7 chief economists on how to solve the pandemic’s labour market paradox

(Credit: Unsplash)

This article is brought to you thanks to the collaboration of The European Sting with the World Economic Forum.

Author: Gayle Markovitz, Partnerships Editor, World Economic Forum & Samantha Sault, Writer, Washington DC and Geneva


Are we on the verge of the “Roaring Twenties” ­– or will continued unemployment and economic hardship stall the post-pandemic party for the foreseeable future?

Actually, it depends ­– on the country, the sector, the worker’s gender, age, income and skills, and how policy-makers worldwide respond to structural shifts in the workforce.

“While there are expectations that a robust economic recovery will occur in the second half of 2021 with the roll-out of vaccination against COVID-19, the global economy is still facing high levels of uncertainty and there is a risk that the recovery will be uneven,” according to an International Labour Organization (ILO) analysis.

In 2020, around 255 million full-time jobs were lost worldwide – “approximately four times greater than during the global financial crisis in 2009,” says the analysis.

Estimates of working hours and employment lost in 2020
We lost 8.8% of working hours in 2020 – equivalent to 255 million full-time jobs. Image: ILO

And the losses will keep coming. In the “optimistic” scenario, we could see a loss of 36 million full-time jobs in 2021 – up to as many as 90-130 million in the worst case.

Furthermore, continued job losses will not be evenly spread. We can expect “massive” losses in sectors like hospitality, arts and culture, retail and construction, hitting women, young people and low- and medium-skilled workers (often the lowest-paid workers) the hardest. At the same time, we could see job growth in high-skilled sectors and occupations such as information/communication and financial/insurance activities – deepening inequality.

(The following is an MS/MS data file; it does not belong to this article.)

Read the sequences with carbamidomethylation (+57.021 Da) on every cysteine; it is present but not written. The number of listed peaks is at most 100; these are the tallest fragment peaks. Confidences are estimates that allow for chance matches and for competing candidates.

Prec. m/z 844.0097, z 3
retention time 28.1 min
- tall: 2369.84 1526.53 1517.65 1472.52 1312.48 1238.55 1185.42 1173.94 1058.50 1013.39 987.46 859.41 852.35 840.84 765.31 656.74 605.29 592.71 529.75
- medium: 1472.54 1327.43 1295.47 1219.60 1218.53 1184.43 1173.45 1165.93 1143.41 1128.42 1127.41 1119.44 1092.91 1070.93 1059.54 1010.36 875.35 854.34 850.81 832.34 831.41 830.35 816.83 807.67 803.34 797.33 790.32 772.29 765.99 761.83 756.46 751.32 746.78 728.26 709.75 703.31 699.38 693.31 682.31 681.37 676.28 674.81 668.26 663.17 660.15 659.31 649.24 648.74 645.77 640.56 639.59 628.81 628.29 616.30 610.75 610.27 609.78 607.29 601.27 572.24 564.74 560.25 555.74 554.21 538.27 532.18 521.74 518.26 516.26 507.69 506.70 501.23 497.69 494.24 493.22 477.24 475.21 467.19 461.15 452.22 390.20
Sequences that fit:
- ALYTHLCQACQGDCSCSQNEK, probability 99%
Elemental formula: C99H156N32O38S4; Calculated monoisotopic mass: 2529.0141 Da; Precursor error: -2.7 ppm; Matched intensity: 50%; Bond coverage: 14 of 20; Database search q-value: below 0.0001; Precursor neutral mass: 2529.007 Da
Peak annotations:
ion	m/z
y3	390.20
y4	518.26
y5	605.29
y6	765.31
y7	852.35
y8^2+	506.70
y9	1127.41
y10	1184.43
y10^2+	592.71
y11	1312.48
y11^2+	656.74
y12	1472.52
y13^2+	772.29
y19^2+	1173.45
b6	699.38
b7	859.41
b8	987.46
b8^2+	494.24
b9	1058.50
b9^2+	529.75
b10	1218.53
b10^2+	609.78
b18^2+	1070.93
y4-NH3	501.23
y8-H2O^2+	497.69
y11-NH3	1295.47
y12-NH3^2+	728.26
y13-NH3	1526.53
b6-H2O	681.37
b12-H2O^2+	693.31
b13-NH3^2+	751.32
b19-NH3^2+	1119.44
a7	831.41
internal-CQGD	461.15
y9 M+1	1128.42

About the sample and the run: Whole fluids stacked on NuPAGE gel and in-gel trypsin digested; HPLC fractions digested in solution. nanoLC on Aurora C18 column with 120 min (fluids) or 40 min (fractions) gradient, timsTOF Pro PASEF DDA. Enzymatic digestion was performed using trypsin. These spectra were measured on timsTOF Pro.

Unemployment rate, selected countries and regions, 1960-2020
Unemployment has soared worldwide during the pandemic. Image: World Economic Forum

While none of this is surprising, recovery is complicated by a perhaps unanticipated paradox: “millions remain unemployed after losing work in the pandemic, but businesses say they can’t find enough people to hire,” the Financial Times explains. This is especially the case in some of the world’s wealthiest nations – and in the very same sectors facing the biggest losses over the last year and a half.

“There is a growing chorus of complaints in America about a shortage of labour, even as unemployment remains high,” continues the Financial Times report. Delta Air Lines canceled 100 flights in April due to a crew shortage. A McDonald’s in Florida is paying potential workers $50 to simply show up for an interview. Similarly, in the UK, restaurants are offering vouchers to customers and bonuses to employees who refer successful applicants, while Queensland, Australia, is offering cash and subsidized travel to workers for the surfing destination’s tourism sector.

“There are three potential explanations for the puzzling shortages: over-generous benefits; fearful workers; and a reallocation of labour between industries,” explains The Economist. In the US, for example, unemployment benefits in some states are more than twice the minimum wage, notes FT – necessary during pandemic-induced lockdowns, but now thwarting businesses on the verge of recovery who need these workers to return.

So, how do we unlock this “labour market paradox,” ensuring a robust, inclusive recovery that addresses the needs of both businesses and workers?

Ahead of the Jobs Reset Summit 2021, the World Economic Forum asked seven chief economists for their views – here’s what they said.

Capture data on ‘structural shifts’

Paul Donovan, Chief Economist, UBS Global Wealth Management

The coronavirus recession was different from other downturns, with service jobs suffering most and much of the job loss temporary.